Meanwhile, Marilou “Louie” Mendoza has been reappointed as Chair of the Tariff Commission (TC). Louie is another cerebral civil servant: she graduated with an AB Economics (cum laude) then an MDE (university scholarship) from UPSE, and with a master’s degree in development management (with honors), and the National Government Career Executive Service Development Program.
Cynthia, Louie, Secretary of the Department of Budget and Management (DBM), Pangandaman, and Under Secretary of State for Budget Policy and Strategy, Joselito Basilio, were classmates at MDE in Lot 33 of the UPSE’s Development Economics Program (PDE). Mr. Basilio has another Masters in Applied Economics from the University of Michigan-Ann Arbor and then a Ph.D. in Economics from the University of Illinois at Chicago, USA.
The director of the PDE program at the time and teacher for two semesters was Professor Ruperto “Ruping” Alonzo. Professor Ruping (RIP) shaped these four brilliant minds along with their other batch mates.
3. Transport inflation and Grab-MOVE IT partnership
Last week, the Philippine Statistics Authority (PSA) said August inflation was 6.3%, stable from July’s inflation rate of 6.4%. Among commodity groups, transport inflation was 14.6% in August, including “Operating personal transport equipment” at 34.7%. Inflation in the first eight months of 2022 is now 4.9% and transport inflation is 12.9% (see table 2).
With gasoline and diesel prices still high, driving a personal car remains expensive and people would like to find cheaper but safe alternative means of transportation. Motorcycle taxis (MCTs) should belong in this category – fast, cheap, no need for parking. But MCT remains a virtual duopoly by Angkas and Joyride. So when Grab teamed up with the third smallest and weakest player, MOVE IT, the duopoly was thrown off balance. See this report in Business world: “The acquisition of MOVE IT by Grab Philippines contested by 4 groups” (Sept. 9).
Commuters and the public have a “learned” interest: more choices, more options. Transport companies, especially if they are a duopoly or an oligopoly, have the opposite interest: reducing options for commuters, getting more money and power for themselves. This is exactly what the four transport groups and the duopoly demand.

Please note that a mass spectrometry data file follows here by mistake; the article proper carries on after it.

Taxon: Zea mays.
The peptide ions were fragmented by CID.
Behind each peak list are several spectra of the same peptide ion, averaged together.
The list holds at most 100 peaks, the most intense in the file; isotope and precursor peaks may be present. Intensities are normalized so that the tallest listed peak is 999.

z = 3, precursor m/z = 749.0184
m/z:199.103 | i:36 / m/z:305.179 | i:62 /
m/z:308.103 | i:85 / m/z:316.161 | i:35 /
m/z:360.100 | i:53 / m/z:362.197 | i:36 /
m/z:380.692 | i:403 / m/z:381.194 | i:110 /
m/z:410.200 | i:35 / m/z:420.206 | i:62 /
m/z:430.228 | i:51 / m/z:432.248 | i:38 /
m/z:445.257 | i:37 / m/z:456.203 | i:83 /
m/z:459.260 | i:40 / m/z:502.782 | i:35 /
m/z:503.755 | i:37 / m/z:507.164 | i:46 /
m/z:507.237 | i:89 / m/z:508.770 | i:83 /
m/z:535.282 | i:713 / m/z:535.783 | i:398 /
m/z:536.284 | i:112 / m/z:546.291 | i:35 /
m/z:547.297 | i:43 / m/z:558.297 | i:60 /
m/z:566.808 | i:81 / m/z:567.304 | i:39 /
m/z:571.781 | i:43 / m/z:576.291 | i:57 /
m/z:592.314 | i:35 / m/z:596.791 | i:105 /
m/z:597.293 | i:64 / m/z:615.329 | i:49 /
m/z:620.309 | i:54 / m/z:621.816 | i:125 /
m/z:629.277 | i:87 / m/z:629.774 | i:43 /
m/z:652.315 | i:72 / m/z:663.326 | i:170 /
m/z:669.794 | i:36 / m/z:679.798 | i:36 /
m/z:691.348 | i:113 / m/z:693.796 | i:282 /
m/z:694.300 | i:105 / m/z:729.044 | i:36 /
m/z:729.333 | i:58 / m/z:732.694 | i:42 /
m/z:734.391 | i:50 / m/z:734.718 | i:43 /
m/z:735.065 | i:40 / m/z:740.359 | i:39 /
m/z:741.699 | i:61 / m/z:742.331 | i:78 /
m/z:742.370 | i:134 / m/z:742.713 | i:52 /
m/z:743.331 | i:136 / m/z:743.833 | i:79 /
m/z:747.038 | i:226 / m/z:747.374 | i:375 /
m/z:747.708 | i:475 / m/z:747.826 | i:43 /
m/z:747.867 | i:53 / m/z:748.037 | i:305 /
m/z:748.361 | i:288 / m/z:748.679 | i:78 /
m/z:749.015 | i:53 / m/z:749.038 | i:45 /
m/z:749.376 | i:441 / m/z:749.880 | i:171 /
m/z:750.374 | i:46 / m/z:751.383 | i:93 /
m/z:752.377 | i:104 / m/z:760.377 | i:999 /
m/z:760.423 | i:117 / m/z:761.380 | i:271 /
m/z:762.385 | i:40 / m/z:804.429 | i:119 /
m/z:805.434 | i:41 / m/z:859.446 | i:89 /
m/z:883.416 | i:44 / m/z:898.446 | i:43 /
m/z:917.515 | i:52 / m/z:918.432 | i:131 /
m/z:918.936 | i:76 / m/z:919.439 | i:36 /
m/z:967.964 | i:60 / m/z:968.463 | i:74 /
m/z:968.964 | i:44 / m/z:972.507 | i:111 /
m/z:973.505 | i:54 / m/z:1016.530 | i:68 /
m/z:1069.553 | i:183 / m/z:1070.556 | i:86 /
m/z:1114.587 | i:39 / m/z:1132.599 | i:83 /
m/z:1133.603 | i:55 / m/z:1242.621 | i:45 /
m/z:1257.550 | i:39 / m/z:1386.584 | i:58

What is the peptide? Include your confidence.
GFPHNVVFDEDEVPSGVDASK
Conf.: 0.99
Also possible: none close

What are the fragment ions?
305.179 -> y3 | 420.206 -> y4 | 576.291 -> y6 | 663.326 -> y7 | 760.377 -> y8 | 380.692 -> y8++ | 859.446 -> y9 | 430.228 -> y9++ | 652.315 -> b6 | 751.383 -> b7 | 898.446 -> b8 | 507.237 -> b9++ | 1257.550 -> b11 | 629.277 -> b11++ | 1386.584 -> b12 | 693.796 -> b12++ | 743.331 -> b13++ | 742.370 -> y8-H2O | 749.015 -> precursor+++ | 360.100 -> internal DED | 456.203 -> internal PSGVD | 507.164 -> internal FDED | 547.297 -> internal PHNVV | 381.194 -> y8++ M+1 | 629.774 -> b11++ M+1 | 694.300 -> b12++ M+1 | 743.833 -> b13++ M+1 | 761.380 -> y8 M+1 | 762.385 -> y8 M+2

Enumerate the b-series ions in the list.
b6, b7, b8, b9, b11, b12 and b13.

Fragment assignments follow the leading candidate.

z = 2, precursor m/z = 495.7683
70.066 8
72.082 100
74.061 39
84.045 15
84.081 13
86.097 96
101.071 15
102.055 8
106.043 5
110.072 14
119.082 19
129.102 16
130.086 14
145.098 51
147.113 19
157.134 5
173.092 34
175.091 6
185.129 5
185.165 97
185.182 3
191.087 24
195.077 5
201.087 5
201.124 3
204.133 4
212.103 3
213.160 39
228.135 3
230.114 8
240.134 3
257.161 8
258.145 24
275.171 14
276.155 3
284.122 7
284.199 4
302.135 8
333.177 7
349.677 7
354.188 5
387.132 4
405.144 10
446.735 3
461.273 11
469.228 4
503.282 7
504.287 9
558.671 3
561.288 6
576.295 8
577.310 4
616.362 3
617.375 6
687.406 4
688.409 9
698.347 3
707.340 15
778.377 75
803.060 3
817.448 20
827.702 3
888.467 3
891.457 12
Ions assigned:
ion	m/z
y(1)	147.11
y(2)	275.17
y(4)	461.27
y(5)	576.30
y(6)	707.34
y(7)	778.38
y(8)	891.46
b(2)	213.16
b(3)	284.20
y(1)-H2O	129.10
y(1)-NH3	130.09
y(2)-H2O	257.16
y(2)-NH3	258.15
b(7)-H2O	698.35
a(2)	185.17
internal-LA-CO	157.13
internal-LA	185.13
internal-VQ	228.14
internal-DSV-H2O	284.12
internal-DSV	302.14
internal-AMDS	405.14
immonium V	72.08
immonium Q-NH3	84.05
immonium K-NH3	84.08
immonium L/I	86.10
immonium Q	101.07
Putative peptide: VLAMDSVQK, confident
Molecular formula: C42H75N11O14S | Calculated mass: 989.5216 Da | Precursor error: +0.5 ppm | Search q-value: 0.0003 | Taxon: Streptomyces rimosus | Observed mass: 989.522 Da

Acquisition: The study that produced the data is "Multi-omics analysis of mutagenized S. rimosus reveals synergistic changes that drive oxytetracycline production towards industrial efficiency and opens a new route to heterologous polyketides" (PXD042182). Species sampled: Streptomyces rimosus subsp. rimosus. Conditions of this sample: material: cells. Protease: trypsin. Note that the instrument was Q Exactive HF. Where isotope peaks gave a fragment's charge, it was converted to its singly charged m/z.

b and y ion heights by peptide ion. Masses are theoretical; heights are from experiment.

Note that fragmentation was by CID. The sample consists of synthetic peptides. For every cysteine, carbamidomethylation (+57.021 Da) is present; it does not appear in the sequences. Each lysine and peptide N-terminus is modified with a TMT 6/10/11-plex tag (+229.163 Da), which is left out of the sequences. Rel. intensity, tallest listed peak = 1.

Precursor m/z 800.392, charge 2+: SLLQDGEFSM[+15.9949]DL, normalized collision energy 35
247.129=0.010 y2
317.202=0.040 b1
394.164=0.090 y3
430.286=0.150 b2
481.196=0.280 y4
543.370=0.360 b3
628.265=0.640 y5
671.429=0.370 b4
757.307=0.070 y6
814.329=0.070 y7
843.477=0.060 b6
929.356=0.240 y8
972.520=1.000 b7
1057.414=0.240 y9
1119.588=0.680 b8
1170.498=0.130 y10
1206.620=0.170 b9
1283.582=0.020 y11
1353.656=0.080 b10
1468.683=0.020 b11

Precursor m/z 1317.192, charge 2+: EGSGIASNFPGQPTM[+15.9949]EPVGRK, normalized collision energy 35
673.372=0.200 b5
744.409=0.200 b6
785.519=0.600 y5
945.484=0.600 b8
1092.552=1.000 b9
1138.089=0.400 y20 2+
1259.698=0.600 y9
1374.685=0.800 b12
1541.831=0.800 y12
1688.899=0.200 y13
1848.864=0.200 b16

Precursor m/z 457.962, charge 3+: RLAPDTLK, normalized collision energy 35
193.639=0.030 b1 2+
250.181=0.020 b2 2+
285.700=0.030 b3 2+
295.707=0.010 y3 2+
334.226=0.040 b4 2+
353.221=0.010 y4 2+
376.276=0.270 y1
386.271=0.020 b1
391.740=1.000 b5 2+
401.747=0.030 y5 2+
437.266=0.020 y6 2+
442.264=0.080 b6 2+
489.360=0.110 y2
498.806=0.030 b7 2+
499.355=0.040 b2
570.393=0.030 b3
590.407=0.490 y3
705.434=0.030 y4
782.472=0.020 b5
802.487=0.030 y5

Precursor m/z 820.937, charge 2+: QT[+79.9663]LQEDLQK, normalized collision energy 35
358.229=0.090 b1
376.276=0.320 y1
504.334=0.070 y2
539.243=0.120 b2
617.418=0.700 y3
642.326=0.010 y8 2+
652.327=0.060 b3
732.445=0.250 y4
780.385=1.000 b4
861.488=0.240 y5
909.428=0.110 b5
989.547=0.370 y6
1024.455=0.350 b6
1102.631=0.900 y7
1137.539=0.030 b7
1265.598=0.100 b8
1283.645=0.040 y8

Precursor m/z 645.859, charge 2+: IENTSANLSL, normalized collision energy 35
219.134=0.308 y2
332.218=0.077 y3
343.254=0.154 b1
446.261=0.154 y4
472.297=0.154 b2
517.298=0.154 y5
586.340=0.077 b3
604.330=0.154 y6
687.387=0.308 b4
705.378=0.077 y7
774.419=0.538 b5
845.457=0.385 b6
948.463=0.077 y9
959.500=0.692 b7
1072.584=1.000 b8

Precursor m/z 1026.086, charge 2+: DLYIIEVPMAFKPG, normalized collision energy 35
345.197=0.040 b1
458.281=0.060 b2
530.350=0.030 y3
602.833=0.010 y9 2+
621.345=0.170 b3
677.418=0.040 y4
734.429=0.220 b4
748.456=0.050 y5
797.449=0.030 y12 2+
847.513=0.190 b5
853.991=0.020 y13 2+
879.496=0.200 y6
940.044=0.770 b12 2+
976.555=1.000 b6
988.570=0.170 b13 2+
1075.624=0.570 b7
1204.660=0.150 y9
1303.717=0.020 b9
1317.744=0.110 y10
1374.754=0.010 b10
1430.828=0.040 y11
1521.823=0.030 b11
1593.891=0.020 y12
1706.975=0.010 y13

Real commuter and consumer groups are asking for more options and competition. Fake commuter groups call for more bureaucratization and less competition. Last month, this column’s article, “Motorcycle Taxis, Illicit Tobacco and Electric Co-ops” (August 8), stated that “Secretary of Transportation Jaime J. Bautista and Chairman of the LTFRB (Land Transportation Franchising and Regulatory Board) Cheloy Velicaria-Garafil should consider removing two caps – remove the maximum number of MCT players to just three and remove the maximum of 15,000 drivers per player At a maximum of 45,000 legal drivers, it is very likely that the number of “unregistered”habal habal“drivers may be twice or more than that number nationwide. Since they already exist, they should be integrated via legal MCT companies, for better regulatory transparency and better passenger safety.
At PEB Singapore, Secretary Bautista discussed major planned rail projects that will move people and goods much faster. These should continue. But many people don’t live near train stations, they live several kilometers away. More MCTs will transport people from their homes to stations, then to their destinations, and back.
Grab-MOVE IT as the third player is a good move. A better move is to have four, five or more players. And no maximum number of runners per player. More competition, more options and more protection for the cycling public. The LTFRB should throw out the lobby of the four groups and think about the needs of the constituency public.
4. IPRI 2022
Finally, the International Property Rights Index (IPRI) 2022 was launched on September 7 by the Property Rights Alliance (PRA, Washington DC).
The IPRI index is a composite of three sub-indices: legal and political environment, physical property and protection of intellectual property. The Philippines posted a deterioration in the world ranking, falling from 70e in 2018 at 83rd in 2022, penalized by low scores in the legal and policy sections due to poor performance in rule of law and anti-corruption (see table 3).
The Marcos Jr. administration must do more to strengthen the rule of law and control corruption in the country.
Bienvenido S. Oplas, Jr. is the president of Minimal Government Thinkers.